How to listen on an arbitrary port and print the data which is coming using netcat

We are well known about  telnet which is pretty much handy tool to debug and open a TCP connection to remote server:port. But we want the tool which will listen on given port for connections unlike telnet. Yeah, there is tool called netcat. Usually it comes with many linux distributions by default, also called nc. There is also a windows version . According to the scope of the article we will see how to open a TCP or UDP connection and print the data sent by connected clients, but this tool  is more than capable of just listening on port for a connection.


nc [-46DdhklnrStUuvzC] [-i interval] [-p source_port] [-s source_ip_address] [-T ToS] [-wtimeout] [-X proxy_protocol] [ -x proxy_address[ :port]] [hostname] [port[s]]


Listen for UDP on specific host and port using netcat

Listen for the connections and print the data sent by the clients

nc -lvu [IP Address] 5060

nc is the command alias for netcat.

The break down of above command

l        Forcing netcat to listen on given host and port instead of opening/making  connection with remote host and port

v          Give verbose output

u          Use UDP. That is, listen for UDP on give port, by default it listens for TCP unless we give this option.

Ip Address   It is optional, if it is not specified localhost will be used

Port                You must specify the port on which nc should listen on.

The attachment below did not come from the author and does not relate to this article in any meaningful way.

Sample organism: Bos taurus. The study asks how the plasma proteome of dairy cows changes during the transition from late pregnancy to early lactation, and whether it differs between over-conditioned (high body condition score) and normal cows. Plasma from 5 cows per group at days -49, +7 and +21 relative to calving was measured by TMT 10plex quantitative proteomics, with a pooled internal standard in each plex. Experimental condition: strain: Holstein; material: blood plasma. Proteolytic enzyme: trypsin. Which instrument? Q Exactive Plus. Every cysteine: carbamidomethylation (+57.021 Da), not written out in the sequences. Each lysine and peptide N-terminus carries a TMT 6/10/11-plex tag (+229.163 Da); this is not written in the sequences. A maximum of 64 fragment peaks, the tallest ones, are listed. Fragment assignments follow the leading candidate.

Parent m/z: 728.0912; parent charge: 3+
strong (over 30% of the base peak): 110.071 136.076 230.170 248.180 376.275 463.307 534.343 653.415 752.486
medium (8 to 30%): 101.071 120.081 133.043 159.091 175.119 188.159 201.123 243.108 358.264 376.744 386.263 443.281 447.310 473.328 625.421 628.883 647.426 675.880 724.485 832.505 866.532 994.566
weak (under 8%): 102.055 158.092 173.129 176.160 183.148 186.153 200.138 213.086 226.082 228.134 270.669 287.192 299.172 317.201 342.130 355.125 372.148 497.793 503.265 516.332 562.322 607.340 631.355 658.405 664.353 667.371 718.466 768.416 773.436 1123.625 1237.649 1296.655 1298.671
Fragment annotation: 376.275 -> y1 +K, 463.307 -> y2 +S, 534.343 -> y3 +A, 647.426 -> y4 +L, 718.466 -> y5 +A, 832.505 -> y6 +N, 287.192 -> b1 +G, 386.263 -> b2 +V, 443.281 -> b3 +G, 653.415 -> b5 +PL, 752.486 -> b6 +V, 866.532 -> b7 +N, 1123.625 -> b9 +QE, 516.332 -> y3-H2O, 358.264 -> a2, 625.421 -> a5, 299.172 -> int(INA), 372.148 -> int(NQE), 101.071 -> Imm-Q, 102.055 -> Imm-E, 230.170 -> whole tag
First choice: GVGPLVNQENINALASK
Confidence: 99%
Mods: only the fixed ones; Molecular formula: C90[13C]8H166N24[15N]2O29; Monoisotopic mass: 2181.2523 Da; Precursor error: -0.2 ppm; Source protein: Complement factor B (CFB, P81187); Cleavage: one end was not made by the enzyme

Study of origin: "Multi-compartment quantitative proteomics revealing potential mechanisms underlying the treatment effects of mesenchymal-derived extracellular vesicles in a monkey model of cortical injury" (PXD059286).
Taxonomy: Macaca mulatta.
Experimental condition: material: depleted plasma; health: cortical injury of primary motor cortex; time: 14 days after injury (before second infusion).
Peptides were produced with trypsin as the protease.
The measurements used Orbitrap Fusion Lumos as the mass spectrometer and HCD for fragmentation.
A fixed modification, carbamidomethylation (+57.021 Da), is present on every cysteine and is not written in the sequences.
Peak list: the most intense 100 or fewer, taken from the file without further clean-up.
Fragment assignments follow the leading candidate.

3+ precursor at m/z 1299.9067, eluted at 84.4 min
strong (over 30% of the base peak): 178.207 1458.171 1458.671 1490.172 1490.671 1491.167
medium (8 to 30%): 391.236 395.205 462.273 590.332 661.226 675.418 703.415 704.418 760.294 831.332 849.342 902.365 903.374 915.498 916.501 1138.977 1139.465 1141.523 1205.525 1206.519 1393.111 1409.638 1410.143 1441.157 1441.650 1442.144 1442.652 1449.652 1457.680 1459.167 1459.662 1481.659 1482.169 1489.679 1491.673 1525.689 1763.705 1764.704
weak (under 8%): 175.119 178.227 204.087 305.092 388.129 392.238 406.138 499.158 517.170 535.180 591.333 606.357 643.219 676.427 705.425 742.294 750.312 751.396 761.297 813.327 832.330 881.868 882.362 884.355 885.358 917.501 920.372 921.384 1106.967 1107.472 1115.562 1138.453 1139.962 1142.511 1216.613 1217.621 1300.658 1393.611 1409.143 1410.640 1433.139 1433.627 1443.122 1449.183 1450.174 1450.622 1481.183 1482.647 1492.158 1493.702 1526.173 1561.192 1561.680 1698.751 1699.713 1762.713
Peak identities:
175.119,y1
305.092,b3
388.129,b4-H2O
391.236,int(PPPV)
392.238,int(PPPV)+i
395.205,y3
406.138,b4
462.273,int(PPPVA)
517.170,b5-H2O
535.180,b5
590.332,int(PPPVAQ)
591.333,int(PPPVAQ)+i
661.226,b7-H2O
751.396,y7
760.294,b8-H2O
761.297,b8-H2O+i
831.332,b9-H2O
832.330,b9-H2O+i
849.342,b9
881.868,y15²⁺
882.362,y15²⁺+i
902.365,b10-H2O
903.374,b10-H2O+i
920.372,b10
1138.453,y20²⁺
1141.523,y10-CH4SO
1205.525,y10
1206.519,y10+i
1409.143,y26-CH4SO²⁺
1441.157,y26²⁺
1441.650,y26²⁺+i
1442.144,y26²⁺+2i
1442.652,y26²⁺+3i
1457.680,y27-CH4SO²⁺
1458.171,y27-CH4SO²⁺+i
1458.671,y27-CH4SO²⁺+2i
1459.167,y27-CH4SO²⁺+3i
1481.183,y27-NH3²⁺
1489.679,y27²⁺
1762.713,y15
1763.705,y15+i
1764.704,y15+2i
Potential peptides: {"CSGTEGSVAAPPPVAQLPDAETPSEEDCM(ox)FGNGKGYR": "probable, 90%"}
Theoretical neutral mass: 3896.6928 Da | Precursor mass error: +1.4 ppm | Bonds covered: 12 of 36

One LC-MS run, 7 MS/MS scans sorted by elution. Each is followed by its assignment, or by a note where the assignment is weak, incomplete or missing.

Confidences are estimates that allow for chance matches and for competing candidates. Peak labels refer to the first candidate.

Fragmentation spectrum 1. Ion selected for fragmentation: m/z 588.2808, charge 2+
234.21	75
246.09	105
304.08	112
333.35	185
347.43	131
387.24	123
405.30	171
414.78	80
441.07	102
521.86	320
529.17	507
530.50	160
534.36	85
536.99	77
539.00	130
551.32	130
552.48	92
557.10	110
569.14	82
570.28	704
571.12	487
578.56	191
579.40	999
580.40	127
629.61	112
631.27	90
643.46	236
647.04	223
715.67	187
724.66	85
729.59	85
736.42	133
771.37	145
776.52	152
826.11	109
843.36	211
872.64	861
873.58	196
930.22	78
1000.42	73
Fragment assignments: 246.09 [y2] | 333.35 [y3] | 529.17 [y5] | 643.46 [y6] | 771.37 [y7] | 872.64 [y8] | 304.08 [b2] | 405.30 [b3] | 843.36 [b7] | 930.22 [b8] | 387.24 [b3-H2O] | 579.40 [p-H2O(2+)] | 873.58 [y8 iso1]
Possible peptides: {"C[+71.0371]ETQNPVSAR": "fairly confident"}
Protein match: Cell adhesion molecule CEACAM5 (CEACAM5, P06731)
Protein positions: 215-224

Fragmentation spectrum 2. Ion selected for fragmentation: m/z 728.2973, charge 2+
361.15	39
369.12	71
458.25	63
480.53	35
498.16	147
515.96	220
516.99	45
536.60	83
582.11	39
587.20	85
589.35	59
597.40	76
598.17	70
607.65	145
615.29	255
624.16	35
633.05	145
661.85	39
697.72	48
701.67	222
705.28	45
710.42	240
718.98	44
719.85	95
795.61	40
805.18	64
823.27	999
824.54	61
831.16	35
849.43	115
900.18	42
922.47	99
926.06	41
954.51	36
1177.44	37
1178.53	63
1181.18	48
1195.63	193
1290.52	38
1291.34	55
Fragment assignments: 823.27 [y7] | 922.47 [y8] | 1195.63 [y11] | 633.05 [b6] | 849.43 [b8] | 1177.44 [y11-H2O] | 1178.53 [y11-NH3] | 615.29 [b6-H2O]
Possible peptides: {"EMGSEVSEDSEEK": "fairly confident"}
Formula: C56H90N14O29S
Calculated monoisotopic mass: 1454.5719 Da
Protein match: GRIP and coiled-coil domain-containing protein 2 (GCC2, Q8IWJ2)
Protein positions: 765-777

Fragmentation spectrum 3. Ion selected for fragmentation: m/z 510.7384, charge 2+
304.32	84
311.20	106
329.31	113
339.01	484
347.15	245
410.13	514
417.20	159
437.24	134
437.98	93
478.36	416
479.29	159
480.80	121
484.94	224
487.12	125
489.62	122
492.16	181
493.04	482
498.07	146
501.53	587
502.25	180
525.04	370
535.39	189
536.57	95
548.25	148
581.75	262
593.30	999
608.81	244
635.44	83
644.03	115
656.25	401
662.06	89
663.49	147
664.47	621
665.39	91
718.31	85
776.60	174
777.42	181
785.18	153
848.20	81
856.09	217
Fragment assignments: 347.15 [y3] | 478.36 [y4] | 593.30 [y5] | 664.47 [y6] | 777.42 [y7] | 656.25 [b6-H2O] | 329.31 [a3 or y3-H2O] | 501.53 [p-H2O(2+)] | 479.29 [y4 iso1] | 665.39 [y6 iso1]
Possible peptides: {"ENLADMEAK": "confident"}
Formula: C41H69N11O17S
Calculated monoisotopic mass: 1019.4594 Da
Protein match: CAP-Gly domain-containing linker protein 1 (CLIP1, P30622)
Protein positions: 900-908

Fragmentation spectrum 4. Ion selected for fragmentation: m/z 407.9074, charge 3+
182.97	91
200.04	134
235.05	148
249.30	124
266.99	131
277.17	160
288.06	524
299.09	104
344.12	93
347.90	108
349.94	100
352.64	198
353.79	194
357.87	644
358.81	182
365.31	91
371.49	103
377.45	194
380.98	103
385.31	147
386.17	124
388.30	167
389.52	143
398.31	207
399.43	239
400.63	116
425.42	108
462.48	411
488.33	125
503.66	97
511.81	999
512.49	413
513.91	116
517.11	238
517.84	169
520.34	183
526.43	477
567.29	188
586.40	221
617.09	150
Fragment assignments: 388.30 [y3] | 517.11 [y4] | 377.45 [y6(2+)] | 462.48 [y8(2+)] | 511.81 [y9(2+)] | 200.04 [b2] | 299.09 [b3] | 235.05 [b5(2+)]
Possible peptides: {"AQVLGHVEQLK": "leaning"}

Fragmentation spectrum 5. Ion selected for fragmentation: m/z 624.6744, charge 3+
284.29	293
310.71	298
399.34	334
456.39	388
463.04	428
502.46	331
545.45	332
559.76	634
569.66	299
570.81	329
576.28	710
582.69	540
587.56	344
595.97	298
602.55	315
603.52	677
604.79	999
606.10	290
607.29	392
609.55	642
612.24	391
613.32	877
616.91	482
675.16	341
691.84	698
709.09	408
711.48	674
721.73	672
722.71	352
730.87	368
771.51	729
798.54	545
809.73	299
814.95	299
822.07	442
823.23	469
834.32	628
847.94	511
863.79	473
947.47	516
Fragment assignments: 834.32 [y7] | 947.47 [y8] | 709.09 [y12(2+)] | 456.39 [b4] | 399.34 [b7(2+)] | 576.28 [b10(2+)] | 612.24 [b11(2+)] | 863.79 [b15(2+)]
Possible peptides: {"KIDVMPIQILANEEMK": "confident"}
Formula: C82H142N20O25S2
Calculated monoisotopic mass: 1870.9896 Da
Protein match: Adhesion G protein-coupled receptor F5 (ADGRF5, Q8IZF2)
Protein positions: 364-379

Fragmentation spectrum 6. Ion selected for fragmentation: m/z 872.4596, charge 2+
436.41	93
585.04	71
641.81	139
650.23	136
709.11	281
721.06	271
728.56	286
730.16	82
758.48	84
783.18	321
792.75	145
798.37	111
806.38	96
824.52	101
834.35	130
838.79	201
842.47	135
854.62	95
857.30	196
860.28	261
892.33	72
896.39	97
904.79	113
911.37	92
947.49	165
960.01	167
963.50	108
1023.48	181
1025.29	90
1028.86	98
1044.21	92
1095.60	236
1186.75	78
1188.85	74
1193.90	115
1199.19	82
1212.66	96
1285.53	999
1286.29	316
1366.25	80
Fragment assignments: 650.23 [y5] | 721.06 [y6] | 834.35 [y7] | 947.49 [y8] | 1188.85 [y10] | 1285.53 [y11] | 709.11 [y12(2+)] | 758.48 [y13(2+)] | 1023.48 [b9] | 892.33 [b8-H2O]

Listen for TCP on specific host and port using netcat

This is same as UDP mentioned above except we haven’t specified the option -u . Where netcat will listen on TCP port by default with out that option.

Now netcat is listening on the given port on localhost. You can connect to this TCP port from the other  tab(terminal)   using either netcat or telnet

Connect Using Telnet

After  connected, type “Hello”, you should see that text in the tab where netcat is listening

Connect Using NetCat

After   connected,  we sent some text. It should be displayed on tab where nc is listening.

You can quit the client by sending interrupt  CTRL + D. If you quit the client, the server(nc command) will also stop listening. We can use the option -k     to forces nc to stay listening for another connection after its current connection is completed.  It is an error to use this option without the -l option.

I hope, these examples gave you some good understanding. As you can see, we can use nc as both server and client. Practically it is more capable than you think. If you are networking geek or dealing with network application or protocols. You can find this handy for your debugging purpose.

Case Studies

Let’s say, I have web hook URL configured on other 3rd party website. I want to check whether that server is sending events or not. If sending, I would like to see how is API and message format and I don’t have my program ready yet. In such a case, you simply listen on host and port which are configured on 3rd party web site to receive events and simply you can check the data received by nc 

Something like,

The tool netcat (nc) is very powerful tool, it is very simple tool but there are lot of possibilities. Anti-viruses on windows will detect this program as malware sometimes. Where it can also be used as a backdoor.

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